Thank you for being my friend when I need it, but always being my mom (you know what I mean). Thank you for proofreading every paper, for making me work hard, and telling me to stop worrying about my grades so much.
Mom, I wish I could have your sense of humor. I strive every single day to carry myself with the confidence that you do. I love that you’re always the life of the party, and I love that you know how to have fun.
I wish I could have your knack for reading people, and wish I could cook like you. You’ll never understand how highly I think of you, and how much I wish to be just like you, even though I already am somewhat.
While this entire post may seem cliché, and everyone may swear their mom is the best, I know that my mom and I have something uniquely special that absolutely cannot be replaced.
So, Mom, I’m sorry I’m so messy. I’m sorry that I can be a little too feisty, and that I am incredibly stubborn. You always know when I’m hungry, and thanks for always having snacks ready when I am. I may be an adult know, but I for sure don’t know what I’m doing, and will forever need you around. Thank you for these things, and for everything else that I could not even manage to write into this post.
They always say “try to give your kids more than your parents gave to you.” Every time me and my brother hear this, we laugh because we know that will never be possible for us when we have children someday. I only hope one day when I become a mother I can be half the person that you are, and I am proud to say that I’ve become anything like my mom.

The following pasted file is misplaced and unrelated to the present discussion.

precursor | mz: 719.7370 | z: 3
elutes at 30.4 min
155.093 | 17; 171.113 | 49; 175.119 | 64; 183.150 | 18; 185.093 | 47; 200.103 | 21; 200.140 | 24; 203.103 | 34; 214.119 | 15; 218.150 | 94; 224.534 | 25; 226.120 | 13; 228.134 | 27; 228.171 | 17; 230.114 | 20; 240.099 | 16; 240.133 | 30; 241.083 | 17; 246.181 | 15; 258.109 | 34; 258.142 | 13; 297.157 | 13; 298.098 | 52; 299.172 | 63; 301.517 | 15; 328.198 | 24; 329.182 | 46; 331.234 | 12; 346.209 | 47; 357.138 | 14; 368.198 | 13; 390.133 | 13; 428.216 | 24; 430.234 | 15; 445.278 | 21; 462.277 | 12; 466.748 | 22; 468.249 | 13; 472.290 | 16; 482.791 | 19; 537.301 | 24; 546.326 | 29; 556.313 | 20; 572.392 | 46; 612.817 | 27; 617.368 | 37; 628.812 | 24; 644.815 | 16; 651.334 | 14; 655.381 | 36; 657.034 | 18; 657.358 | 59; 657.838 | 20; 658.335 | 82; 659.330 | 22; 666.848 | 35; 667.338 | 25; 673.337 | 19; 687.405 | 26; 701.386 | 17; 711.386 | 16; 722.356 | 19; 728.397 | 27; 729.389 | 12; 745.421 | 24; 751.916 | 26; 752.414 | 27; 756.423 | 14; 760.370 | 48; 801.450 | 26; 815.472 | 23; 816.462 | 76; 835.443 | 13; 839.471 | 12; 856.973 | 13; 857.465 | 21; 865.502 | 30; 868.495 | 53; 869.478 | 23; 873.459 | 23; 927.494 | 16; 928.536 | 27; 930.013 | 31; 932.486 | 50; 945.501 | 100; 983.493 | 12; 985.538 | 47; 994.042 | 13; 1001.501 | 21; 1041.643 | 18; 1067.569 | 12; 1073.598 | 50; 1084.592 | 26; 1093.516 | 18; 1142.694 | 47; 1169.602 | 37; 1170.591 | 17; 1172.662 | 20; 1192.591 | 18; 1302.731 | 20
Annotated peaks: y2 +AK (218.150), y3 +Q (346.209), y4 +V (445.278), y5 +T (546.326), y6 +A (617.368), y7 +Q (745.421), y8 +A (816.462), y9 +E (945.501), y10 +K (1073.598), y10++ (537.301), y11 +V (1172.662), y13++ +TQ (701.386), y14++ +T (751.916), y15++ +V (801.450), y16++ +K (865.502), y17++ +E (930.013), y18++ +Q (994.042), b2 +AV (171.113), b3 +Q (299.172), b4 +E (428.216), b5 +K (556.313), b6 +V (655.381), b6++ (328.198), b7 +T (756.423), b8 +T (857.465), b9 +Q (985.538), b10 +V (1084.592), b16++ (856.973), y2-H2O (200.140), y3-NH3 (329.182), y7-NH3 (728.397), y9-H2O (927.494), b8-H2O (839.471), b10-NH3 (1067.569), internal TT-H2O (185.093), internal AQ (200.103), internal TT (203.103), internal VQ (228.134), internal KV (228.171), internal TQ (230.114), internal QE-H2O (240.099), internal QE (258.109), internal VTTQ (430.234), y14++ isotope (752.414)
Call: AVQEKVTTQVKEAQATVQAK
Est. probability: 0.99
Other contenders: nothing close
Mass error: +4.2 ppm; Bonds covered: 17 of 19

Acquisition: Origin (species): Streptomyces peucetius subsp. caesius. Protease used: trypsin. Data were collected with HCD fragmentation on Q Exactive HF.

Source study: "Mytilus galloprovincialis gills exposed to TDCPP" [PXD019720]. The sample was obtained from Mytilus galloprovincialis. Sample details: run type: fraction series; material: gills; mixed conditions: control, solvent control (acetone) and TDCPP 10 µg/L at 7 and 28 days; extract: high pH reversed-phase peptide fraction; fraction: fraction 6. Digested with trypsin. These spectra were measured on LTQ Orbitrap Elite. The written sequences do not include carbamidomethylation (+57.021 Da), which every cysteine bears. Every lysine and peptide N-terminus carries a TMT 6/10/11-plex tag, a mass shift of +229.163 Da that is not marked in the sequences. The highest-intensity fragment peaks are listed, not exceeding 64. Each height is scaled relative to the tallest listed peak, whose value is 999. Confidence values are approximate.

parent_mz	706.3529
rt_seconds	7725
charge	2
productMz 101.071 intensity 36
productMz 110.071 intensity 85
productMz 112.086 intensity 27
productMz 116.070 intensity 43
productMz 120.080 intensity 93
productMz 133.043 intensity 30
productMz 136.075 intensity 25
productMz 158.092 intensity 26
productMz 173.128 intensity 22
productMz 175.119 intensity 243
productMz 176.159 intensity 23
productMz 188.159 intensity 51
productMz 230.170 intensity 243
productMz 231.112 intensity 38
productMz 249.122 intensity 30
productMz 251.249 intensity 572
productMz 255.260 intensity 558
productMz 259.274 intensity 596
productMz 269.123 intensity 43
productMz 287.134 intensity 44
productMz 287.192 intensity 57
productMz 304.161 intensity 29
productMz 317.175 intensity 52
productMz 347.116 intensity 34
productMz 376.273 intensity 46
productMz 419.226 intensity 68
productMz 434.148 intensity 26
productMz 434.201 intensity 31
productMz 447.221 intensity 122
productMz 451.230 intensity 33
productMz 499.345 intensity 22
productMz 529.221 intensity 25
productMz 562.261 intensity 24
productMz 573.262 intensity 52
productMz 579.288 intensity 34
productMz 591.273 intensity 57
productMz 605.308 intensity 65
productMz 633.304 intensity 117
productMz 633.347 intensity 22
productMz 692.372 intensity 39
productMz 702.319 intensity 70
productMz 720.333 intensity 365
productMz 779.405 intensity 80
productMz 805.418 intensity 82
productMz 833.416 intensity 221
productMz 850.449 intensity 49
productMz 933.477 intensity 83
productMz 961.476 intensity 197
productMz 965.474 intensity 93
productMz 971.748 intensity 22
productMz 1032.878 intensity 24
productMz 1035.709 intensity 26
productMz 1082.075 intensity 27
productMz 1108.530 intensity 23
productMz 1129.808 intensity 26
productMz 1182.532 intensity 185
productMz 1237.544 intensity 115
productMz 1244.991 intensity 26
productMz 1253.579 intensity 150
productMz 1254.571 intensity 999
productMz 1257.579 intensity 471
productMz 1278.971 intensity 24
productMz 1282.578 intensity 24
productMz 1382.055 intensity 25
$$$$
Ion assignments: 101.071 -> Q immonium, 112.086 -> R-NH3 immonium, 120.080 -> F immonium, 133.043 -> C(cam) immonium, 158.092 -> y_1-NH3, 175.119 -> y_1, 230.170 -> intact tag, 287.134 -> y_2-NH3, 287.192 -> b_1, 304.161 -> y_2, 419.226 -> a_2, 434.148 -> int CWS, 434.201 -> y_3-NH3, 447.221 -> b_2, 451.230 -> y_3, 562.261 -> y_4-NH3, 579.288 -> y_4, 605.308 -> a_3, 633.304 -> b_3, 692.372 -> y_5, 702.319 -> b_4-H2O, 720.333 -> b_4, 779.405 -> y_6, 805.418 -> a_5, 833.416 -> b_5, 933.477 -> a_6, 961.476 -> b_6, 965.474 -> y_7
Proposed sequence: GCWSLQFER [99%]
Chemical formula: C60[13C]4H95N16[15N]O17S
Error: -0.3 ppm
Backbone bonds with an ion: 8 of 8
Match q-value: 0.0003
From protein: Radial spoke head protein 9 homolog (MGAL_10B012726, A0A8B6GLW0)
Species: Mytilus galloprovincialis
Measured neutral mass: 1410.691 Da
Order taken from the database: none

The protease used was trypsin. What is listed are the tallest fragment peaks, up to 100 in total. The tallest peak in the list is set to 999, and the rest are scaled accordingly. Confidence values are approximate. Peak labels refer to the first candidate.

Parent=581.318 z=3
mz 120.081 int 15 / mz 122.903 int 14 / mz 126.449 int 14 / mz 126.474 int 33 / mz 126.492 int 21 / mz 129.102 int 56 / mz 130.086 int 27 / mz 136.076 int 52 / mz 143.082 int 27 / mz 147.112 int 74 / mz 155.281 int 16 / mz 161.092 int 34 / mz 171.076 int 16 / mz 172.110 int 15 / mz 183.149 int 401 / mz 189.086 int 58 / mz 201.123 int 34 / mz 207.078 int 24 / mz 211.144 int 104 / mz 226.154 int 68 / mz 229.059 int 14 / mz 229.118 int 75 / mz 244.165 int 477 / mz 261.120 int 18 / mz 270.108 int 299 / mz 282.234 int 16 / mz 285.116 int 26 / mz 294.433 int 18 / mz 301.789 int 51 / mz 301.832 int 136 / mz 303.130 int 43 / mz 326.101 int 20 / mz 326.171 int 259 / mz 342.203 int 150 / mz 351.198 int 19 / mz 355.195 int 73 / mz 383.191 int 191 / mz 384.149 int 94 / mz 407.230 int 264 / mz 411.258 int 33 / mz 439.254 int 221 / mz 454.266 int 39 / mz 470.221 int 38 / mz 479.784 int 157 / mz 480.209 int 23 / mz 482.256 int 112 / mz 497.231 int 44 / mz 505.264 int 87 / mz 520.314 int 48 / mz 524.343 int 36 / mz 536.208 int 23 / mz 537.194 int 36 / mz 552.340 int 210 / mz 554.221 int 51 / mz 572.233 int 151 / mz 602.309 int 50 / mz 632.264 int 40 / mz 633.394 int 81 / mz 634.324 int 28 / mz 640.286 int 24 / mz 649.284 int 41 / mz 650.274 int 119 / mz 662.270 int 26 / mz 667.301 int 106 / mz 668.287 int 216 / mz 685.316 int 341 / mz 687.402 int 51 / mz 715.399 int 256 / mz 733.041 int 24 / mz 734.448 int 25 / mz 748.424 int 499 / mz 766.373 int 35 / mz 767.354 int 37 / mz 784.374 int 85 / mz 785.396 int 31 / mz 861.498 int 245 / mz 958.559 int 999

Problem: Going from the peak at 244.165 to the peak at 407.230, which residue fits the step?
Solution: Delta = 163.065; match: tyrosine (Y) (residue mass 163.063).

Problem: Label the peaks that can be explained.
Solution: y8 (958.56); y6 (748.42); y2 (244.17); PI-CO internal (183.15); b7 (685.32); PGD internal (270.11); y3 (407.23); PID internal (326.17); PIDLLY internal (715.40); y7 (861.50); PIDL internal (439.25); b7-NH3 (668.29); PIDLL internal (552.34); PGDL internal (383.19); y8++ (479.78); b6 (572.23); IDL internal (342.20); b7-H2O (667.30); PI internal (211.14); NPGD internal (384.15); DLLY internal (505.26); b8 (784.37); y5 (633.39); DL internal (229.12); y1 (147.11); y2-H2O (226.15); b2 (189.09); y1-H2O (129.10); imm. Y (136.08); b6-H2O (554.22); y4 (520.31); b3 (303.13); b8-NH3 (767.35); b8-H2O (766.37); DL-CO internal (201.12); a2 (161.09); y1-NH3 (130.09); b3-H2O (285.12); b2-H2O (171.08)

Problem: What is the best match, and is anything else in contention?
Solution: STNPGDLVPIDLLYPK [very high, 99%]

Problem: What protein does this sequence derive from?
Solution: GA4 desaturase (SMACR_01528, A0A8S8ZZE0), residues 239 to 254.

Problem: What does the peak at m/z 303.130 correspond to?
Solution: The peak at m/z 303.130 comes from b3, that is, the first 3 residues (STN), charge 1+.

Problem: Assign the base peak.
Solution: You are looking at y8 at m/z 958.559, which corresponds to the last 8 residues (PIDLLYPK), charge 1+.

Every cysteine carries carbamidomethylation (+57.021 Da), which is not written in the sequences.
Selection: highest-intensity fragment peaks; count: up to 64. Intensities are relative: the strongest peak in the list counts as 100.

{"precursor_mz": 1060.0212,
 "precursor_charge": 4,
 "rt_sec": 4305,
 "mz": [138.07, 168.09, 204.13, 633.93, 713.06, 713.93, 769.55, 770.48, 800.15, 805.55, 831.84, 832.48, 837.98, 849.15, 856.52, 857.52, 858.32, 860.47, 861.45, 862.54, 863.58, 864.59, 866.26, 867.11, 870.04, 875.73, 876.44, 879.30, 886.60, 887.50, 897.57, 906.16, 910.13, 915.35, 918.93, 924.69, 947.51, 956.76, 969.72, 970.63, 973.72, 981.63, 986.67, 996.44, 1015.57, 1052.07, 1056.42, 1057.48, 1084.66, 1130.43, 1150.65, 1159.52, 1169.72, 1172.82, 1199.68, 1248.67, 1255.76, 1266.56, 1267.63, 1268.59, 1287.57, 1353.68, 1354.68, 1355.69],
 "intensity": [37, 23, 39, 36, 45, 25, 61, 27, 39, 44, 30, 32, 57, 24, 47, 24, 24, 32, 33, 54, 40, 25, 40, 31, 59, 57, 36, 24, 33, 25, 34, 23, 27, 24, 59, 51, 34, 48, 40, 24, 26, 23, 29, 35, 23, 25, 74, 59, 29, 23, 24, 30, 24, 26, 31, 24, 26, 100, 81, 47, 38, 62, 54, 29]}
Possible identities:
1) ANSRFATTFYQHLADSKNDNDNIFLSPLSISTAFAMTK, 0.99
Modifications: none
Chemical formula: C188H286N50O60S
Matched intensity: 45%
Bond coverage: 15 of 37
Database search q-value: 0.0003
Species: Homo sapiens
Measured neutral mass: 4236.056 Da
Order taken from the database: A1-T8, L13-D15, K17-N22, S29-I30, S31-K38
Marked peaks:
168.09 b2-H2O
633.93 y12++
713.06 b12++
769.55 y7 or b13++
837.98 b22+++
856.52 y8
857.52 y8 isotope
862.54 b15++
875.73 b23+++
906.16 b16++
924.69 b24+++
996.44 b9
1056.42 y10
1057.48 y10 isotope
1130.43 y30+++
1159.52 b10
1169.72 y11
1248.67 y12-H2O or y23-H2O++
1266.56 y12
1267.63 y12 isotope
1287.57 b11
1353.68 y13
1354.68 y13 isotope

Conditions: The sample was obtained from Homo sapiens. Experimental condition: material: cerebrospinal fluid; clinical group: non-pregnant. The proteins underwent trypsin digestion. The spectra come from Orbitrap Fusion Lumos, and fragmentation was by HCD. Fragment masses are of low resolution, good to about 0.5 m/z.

Thanks for being my person, Mom. Like you always told us when we were little, “I love you forever, I’ll like you for always, as long as I’m living, your mom I will be.”
Speak with anyone within the Camp Kesem community- counselor, camper, benefactor, family member, or friend of the organization- about “what Camp Kesem means,” and you will almost certainly hear the word “magic” within five to ten minutes of conversation.
I’m being generous with my estimate. More likely it will tumble out of their mouths, as if involuntarily, within the first few breathless, beaming seconds of their response.
I have found this to be an uncommonly reliable phenomenon: those who have experienced Camp Kesem will talk about Camp Kesem, and those who talk about Camp Kesem will talk about it in terms of the word magic and all its derivative forms (i.e. magical, magically, #MagicMonday, etc.). This has something to do with the fact that Kesem, roughly translated from Hebrew, means magic.
I have been a Camp Kesem counselor for three years but have been deeply suspicious of the maudlin and melodramatic for over twenty-two. So I feel qualified to comment on this subject of magic as it relates to Kesem.
My hope is to respond to these questions honestly and thoroughly: among hundreds of philanthropic organizations and charitable causes, how can Camp Kesem be considered unique? And if it can be, does this uniqueness have anything at all to do with magic?